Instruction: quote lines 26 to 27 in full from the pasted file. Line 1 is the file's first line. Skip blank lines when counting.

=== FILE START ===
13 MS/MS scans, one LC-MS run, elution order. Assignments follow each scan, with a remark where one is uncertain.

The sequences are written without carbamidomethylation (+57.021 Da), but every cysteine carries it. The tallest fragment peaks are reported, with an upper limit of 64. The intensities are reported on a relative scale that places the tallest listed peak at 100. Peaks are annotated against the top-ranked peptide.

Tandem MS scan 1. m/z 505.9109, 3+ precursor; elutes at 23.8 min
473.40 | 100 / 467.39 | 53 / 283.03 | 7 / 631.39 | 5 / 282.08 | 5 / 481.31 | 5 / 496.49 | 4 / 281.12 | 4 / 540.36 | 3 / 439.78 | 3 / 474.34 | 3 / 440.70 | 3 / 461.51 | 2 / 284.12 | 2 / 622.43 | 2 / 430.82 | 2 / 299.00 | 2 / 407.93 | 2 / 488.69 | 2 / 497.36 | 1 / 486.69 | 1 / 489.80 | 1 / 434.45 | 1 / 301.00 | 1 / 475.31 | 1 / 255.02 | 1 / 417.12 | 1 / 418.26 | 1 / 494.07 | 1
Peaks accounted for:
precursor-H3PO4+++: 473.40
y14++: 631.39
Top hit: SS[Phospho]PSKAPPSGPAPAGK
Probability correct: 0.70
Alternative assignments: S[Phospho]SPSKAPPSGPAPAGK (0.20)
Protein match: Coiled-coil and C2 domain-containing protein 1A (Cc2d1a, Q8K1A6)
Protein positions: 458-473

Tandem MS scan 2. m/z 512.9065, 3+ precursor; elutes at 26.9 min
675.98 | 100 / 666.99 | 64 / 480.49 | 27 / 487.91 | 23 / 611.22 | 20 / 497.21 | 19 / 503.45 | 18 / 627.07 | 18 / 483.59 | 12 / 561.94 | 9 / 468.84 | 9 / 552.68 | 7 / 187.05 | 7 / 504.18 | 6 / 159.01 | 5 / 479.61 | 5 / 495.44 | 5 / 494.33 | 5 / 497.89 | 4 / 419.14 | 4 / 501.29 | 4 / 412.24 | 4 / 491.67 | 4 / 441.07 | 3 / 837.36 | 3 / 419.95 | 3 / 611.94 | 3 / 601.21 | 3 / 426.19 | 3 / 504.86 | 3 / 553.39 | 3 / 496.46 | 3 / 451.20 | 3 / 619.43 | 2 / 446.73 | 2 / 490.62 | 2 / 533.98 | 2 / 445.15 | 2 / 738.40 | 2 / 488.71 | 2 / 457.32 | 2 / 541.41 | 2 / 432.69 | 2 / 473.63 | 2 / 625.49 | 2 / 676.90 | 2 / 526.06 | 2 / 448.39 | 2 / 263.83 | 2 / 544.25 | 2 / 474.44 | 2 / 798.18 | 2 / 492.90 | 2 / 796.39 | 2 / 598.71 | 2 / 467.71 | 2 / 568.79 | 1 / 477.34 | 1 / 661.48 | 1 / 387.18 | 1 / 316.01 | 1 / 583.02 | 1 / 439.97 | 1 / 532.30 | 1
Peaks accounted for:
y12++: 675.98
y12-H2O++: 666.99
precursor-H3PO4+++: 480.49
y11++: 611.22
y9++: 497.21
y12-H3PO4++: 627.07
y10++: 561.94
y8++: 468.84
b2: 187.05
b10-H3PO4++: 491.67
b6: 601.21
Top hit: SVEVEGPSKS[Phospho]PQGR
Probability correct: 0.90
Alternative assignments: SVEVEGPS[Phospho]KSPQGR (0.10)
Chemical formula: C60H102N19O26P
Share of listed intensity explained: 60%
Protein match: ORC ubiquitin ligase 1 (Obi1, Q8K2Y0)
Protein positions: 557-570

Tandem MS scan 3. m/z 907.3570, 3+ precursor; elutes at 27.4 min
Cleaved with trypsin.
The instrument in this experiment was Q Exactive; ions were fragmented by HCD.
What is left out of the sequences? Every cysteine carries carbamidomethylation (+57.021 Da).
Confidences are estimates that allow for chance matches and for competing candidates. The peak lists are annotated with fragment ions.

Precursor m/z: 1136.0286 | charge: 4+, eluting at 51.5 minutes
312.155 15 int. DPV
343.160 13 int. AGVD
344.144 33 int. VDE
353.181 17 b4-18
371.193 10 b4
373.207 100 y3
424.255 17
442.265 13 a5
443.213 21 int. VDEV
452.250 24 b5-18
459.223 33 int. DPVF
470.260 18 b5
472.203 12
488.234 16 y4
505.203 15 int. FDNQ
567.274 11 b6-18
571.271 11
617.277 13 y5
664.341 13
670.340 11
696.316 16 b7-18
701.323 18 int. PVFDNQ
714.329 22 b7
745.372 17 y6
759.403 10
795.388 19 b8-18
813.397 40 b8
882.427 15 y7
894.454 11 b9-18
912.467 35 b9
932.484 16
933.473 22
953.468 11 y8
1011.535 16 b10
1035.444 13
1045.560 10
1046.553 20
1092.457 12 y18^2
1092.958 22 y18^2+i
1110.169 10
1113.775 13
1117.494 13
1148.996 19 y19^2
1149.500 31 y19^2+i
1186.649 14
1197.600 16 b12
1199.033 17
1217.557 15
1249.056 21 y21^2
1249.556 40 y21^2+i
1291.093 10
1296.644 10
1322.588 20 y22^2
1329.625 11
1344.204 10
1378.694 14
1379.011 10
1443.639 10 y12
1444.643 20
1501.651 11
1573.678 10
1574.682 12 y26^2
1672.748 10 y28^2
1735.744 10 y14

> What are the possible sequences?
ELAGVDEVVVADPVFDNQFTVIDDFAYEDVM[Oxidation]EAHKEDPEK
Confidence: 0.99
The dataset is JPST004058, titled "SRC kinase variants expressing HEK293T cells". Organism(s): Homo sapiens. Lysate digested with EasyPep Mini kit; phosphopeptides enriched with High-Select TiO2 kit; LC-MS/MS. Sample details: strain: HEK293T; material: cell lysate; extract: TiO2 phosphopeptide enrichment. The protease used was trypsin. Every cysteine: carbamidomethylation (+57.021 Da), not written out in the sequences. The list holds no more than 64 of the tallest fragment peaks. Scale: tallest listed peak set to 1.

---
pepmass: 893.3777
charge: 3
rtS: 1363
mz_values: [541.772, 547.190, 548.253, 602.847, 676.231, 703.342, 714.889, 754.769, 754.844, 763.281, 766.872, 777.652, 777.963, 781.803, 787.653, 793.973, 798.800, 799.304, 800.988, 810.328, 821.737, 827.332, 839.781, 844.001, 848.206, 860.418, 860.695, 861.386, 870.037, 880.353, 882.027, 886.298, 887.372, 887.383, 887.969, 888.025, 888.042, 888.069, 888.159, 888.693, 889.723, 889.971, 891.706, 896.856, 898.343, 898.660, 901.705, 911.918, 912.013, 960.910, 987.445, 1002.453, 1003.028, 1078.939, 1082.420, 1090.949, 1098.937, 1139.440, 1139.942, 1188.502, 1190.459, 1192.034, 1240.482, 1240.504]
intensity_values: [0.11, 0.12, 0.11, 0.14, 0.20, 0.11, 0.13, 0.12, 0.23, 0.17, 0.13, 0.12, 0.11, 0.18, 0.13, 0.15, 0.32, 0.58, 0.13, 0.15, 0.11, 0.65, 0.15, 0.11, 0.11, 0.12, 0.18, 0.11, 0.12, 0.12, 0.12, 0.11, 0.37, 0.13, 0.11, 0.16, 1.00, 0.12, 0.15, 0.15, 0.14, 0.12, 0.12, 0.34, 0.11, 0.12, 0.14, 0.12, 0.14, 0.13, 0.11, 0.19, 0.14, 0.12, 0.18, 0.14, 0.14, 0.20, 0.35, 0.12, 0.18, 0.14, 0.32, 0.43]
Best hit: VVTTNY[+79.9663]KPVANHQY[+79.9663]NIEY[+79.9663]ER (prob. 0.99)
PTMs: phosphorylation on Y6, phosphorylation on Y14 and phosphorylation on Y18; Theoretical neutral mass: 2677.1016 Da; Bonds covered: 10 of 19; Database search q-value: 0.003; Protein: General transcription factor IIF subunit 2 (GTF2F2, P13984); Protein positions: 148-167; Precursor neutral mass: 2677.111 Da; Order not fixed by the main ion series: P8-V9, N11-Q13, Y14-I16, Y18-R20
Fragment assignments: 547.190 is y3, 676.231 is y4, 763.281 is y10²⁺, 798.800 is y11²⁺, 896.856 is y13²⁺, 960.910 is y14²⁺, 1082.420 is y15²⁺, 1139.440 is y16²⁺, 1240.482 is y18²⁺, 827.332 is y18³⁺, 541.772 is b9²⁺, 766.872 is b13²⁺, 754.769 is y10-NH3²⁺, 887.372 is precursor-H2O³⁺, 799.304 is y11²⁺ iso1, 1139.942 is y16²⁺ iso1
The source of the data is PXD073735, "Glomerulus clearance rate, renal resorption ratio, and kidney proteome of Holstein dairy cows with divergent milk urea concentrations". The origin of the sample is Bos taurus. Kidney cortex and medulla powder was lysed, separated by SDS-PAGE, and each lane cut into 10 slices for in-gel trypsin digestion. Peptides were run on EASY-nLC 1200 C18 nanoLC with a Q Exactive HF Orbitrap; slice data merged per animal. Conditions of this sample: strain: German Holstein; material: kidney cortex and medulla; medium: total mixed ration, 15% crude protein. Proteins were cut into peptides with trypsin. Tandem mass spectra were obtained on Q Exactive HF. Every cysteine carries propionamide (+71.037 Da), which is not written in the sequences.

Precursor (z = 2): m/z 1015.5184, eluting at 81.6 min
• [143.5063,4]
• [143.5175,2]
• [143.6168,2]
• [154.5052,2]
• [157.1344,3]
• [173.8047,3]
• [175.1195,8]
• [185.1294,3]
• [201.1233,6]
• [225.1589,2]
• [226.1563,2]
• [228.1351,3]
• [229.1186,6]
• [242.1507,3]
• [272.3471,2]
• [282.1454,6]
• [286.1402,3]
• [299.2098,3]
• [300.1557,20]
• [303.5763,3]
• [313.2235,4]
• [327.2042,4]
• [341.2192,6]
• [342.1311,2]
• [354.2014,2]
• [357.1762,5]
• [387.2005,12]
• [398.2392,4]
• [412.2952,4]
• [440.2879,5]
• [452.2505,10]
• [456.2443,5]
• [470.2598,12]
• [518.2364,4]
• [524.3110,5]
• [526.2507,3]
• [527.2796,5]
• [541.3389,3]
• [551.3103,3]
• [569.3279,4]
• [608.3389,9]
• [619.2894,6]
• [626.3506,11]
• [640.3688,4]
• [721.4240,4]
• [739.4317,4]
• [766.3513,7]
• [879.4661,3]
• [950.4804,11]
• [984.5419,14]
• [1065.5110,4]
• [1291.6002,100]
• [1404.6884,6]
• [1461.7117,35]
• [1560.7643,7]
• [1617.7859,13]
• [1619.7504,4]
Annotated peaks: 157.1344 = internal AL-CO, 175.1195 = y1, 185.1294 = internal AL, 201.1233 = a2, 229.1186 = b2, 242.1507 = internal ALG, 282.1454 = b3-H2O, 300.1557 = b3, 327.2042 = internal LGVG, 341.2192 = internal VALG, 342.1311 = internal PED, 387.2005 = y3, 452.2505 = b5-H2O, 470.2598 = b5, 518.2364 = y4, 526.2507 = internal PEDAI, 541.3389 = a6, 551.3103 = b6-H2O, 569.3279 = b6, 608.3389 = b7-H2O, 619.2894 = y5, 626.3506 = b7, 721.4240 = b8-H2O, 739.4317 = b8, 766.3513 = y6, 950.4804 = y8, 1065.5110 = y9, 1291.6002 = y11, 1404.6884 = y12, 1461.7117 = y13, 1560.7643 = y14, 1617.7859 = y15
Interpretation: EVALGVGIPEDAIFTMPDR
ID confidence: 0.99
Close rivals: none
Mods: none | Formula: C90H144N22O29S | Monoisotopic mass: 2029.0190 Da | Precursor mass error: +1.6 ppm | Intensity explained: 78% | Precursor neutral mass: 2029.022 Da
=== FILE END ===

b6: 601.21
Top hit: SVEVEGPSKS[Phospho]PQGR